Message in a bottle: Info-rich bubbles respond to antibiotics

Once regarded as merely cast-off waste products of cellular life, bacterial membrane vesicles (MVs) have since become an exciting new avenue of research, due to the wealth of biological information they carry to other bacteria ...

Thinking afresh about how cells respond to stress

Just like people, cells get stressed too. A sudden drop in oxygen, overheating, or toxins can trigger a cascade of molecular changes that lead cells to stop growing, produce stress-protective factors, and form stress granules—proteins ...

Researchers have uncovered one way plants respond to hormonal cues

Just like other organisms, plants must respond dynamically to a variety of cues over their lifetime. Going through different developmental stages, or altering their form in response to a drought or drastic temperature change ...

Environmental cues control cassava flowering

New knowledge about the flowering mechanism of a popular cassava cultivar, gleaned by a RIKEN-led study, could help efforts to produce improved breeds of the crop.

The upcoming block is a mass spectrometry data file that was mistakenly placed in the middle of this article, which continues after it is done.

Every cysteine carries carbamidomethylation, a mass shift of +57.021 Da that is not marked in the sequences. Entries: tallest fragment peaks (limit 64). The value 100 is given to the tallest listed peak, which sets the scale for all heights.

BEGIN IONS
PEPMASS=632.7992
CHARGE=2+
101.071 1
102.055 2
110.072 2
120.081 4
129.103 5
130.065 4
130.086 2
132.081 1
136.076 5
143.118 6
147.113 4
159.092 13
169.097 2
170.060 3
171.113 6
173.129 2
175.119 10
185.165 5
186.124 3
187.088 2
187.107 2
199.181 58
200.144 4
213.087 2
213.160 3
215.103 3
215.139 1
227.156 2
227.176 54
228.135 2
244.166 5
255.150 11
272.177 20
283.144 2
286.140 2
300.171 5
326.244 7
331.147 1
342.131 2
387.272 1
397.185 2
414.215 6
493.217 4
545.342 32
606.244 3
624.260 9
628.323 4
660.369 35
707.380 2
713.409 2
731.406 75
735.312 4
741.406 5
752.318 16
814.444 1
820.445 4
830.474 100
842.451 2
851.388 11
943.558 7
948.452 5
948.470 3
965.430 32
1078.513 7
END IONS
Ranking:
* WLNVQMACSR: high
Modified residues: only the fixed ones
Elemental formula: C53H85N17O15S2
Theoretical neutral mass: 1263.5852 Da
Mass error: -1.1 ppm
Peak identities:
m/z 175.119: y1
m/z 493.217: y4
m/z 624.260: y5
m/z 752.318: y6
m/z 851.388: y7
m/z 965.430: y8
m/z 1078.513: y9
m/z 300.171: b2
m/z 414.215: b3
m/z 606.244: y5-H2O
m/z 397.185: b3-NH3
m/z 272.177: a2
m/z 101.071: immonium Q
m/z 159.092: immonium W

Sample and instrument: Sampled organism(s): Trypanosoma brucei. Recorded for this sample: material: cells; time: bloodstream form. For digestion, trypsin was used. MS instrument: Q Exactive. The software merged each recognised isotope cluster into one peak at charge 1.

Boosting chickens' own immune response could curb disease

Broiler chicken producers the world over are all too familiar with coccidiosis, a parasite-borne intestinal disease that stalls growth and winnows flocks. Various approaches, developed over decades, have been used to control ...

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Fight-or-flight response

The "fight-or-flight response", also called the "fight-or-flight-or-freeze response", the "fright, fight or flight response", "hyperarousal" or the "acute stress response", was first described by Walter Cannon in 1929.

His theory states that animals react to threats with a general discharge of the sympathetic nervous system, priming the animal for fighting or fleeing. This response was later recognized as the first stage of a general adaptation syndrome that regulates stress responses among vertebrates and other organisms.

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